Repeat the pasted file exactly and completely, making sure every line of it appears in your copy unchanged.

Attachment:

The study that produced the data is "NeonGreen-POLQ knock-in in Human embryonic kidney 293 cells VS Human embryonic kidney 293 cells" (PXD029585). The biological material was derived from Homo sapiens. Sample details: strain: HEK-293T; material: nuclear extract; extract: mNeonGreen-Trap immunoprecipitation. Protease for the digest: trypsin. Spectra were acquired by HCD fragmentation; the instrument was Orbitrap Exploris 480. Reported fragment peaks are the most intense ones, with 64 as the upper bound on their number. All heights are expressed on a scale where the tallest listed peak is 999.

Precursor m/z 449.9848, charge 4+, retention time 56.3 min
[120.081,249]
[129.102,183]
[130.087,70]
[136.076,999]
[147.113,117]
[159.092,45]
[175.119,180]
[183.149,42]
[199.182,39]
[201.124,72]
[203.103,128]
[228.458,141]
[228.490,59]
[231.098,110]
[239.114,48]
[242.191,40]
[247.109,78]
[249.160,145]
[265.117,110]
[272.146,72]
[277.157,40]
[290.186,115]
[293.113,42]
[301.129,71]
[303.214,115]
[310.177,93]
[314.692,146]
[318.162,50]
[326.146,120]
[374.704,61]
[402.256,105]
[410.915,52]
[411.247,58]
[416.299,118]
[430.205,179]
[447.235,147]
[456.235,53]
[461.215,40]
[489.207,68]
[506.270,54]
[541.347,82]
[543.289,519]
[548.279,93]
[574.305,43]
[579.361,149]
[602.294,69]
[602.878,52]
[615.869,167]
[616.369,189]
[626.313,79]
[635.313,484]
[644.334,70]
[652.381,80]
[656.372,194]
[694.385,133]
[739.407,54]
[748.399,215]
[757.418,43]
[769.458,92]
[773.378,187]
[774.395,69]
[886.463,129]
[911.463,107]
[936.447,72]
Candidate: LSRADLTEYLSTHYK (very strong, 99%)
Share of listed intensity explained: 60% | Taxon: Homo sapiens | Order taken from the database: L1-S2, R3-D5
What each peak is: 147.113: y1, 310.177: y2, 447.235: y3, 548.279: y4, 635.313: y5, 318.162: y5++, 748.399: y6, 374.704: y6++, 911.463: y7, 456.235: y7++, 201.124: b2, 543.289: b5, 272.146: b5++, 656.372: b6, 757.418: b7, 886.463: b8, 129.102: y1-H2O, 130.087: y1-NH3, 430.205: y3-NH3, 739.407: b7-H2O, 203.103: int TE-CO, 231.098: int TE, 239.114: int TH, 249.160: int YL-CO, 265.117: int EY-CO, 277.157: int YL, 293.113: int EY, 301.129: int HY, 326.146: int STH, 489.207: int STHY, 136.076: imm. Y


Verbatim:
The study that produced the data is "NeonGreen-POLQ knock-in in Human embryonic kidney 293 cells VS Human embryonic kidney 293 cells" (PXD029585). The biological material was derived from Homo sapiens. Sample details: strain: HEK-293T; material: nuclear extract; extract: mNeonGreen-Trap immunoprecipitation. Protease for the digest: trypsin. Spectra were acquired by HCD fragmentation; the instrument was Orbitrap Exploris 480. Reported fragment peaks are the most intense ones, with 64 as the upper bound on their number. All heights are expressed on a scale where the tallest listed peak is 999.

Precursor m/z 449.9848, charge 4+, retention time 56.3 min
[120.081,249]
[129.102,183]
[130.087,70]
[136.076,999]
[147.113,117]
[159.092,45]
[175.119,180]
[183.149,42]
[199.182,39]
[201.124,72]
[203.103,128]
[228.458,141]
[228.490,59]
[231.098,110]
[239.114,48]
[242.191,40]
[247.109,78]
[249.160,145]
[265.117,110]
[272.146,72]
[277.157,40]
[290.186,115]
[293.113,42]
[301.129,71]
[303.214,115]
[310.177,93]
[314.692,146]
[318.162,50]
[326.146,120]
[374.704,61]
[402.256,105]
[410.915,52]
[411.247,58]
[416.299,118]
[430.205,179]
[447.235,147]
[456.235,53]
[461.215,40]
[489.207,68]
[506.270,54]
[541.347,82]
[543.289,519]
[548.279,93]
[574.305,43]
[579.361,149]
[602.294,69]
[602.878,52]
[615.869,167]
[616.369,189]
[626.313,79]
[635.313,484]
[644.334,70]
[652.381,80]
[656.372,194]
[694.385,133]
[739.407,54]
[748.399,215]
[757.418,43]
[769.458,92]
[773.378,187]
[774.395,69]
[886.463,129]
[911.463,107]
[936.447,72]
Candidate: LSRADLTEYLSTHYK (very strong, 99%)
Share of listed intensity explained: 60% | Taxon: Homo sapiens | Order taken from the database: L1-S2, R3-D5
What each peak is: 147.113: y1, 310.177: y2, 447.235: y3, 548.279: y4, 635.313: y5, 318.162: y5++, 748.399: y6, 374.704: y6++, 911.463: y7, 456.235: y7++, 201.124: b2, 543.289: b5, 272.146: b5++, 656.372: b6, 757.418: b7, 886.463: b8, 129.102: y1-H2O, 130.087: y1-NH3, 430.205: y3-NH3, 739.407: b7-H2O, 203.103: int TE-CO, 231.098: int TE, 239.114: int TH, 249.160: int YL-CO, 265.117: int EY-CO, 277.157: int YL, 293.113: int EY, 301.129: int HY, 326.146: int STH, 489.207: int STHY, 136.076: imm. Y